Even when they're thinking things through, people sometimes behave similarly to others, study finds.
Crowd panics, market bubbles, and other unpredictable collective behaviors would not happen if people were smart about these things and just thought through their behavior before they acted. Right? That’s the perspective in economics, and even psychology and sociology.
But Seth Frey, a UC Davis assistant professor of communication, looked at how people behave in simple reasoning games and found that people are usually driven to “flock,” or behave similarly to others, in a given situation. Frey said this happens “even when people use the fancy reasoning processes that are supposed to make humans so special.”
Frey is lead author of an article, “Cognitive mechanisms for human flocking dynamics,” which appeared this month in the Journal of Computational Social Science.
“The basic idea is that we have this preconception about fads and panics and flocks and herds, that they are driven by our basest animal spirits, and that adding thoughtfulness or education or intelligence would make those things go away,” he said.
“This paper shows that people who are being thoughtful (specifically people who are doing dizzying ‘what you think I think you think I think’ reasoning) still get caught up in little flocks, in a way that the game they end up playing is driven less by what seems rational and more by what they think the others think they’re going to do.”
Each game used in the study is based on a very different way of thinking and should have evoked different varieties of reasoning by players, Frey said. But they did not. The same sophisticated flocking behavior bore out in all three games.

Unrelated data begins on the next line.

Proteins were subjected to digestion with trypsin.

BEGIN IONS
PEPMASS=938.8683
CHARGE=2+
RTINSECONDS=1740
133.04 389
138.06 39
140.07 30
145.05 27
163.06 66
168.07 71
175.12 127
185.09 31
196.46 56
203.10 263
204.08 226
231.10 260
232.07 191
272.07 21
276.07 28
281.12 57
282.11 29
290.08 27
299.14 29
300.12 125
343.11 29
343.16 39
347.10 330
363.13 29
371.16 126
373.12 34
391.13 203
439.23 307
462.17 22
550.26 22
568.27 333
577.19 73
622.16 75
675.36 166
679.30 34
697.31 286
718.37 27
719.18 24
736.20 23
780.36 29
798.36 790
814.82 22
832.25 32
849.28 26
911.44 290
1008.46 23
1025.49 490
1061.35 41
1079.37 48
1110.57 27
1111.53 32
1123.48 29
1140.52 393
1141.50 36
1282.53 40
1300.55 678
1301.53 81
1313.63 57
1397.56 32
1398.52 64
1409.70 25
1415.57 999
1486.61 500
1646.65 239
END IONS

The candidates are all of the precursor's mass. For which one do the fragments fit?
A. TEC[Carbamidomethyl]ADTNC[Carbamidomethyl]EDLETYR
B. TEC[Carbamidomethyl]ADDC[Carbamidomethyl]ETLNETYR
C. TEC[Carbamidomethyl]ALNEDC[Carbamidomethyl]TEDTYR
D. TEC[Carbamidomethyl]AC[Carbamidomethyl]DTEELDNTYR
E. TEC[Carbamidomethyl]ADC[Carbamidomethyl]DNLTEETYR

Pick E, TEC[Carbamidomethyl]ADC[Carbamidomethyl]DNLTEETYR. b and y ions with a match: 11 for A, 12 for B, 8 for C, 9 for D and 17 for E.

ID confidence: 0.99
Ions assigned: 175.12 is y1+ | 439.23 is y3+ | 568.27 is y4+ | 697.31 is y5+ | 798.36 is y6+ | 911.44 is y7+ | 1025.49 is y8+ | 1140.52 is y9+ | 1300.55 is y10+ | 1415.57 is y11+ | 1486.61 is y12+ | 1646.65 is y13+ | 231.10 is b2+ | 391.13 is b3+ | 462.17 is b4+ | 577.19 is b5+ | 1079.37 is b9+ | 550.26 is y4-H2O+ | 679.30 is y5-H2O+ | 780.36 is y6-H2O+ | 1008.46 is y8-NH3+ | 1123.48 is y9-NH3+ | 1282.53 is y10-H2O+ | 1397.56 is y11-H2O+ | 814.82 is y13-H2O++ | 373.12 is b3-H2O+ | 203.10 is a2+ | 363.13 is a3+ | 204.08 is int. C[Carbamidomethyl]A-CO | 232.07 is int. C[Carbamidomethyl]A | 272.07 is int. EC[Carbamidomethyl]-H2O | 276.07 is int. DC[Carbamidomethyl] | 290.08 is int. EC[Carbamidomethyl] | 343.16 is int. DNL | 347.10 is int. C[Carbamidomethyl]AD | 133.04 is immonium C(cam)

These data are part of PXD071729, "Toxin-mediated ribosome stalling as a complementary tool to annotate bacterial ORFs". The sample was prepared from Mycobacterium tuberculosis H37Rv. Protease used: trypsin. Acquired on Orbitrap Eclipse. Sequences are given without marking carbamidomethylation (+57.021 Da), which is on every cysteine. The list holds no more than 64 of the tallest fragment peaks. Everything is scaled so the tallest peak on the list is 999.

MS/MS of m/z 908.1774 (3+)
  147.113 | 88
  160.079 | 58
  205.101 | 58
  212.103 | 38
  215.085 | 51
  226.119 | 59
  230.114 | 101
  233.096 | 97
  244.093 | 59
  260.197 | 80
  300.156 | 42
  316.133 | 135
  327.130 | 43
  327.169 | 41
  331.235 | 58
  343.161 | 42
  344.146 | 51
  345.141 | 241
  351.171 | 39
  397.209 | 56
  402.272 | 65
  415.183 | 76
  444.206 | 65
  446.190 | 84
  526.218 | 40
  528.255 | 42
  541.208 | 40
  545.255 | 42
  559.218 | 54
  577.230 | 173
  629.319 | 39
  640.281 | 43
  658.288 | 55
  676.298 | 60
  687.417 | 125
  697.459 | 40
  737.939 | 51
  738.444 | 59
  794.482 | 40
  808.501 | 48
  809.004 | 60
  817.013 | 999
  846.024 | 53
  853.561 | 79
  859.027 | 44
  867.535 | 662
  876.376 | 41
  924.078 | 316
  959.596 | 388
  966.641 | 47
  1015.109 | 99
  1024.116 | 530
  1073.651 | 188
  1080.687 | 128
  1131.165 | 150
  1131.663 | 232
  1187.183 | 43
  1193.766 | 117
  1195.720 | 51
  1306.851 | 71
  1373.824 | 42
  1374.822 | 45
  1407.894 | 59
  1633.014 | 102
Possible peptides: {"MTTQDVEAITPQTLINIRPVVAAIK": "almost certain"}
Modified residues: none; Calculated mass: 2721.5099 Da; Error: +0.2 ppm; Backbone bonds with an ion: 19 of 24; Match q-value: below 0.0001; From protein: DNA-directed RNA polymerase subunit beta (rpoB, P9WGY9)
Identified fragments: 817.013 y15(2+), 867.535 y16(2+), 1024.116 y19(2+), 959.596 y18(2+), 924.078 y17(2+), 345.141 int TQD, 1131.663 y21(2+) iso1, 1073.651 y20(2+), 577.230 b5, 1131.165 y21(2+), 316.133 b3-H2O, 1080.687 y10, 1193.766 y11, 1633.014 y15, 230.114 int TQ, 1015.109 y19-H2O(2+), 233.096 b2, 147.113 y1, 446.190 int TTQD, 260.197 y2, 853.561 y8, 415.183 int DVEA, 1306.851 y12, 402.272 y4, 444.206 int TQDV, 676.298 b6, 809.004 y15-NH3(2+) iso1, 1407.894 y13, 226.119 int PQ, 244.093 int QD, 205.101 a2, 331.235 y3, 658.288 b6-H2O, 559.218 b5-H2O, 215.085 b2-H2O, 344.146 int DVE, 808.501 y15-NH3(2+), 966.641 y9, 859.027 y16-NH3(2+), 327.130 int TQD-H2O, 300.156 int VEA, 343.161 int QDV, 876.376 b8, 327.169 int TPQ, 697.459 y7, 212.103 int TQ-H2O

Flocking can be good or bad
Researchers looked at the behavior of hundreds of players, who came from student and online pools, repeated for many rounds of the games over time. They analyzed behavior over high and low payoffs, over multiple populations and with very experienced players, with the well-known “Beauty Contest” game and two they devised for the research, “Mod Game” and “Runway Game,” Frey said.
Rules and methods of winning each game varied.
In Beauty Contest, players receive a reward for guessing the number 0-100 whose number is closest to two-thirds the value of the average of all numbers submitted by all players. In the Mod Game, players choose an integer between one and 24. Players earn points by choosing a number precisely one above another’s number, except that one beats 24, such as in Paper-Rock-Scissors, in that every number can get beaten by another. And in the Runway Game, players practice the same one-upmanship of the Mod Game, but they can choose literally any number, -1, a million, pi, anything. These subtle differences lead to big differences in theory, but they don’t seem to matter to players, who get caught up in their group mates’ flocking no matter what.
Reasoning behind reactions
Frey explained that flocking, in life, can be good or bad. It can be good for schools of fish, flocking birds, or team cyclists in a race — where, in each case, group members gain a greater ability to obtain food, be safe or to win. But flocking can be undesirable in a stock market fall or a riot, for instance, where safety, survival or “winning” can be jeopardized.
“…These games show that sophisticated human reasoning processes may be just as likely to drive the complex, often pathological, social dynamics that we usually attribute to reactive, emotional, nondeliberative reasoning,” the researchers conclude.
“In other words, human intelligence may as likely increase as decrease the complexity and unpredictability of social and economic outcomes.”
This work was supported in part by a grant from the National Science Foundation.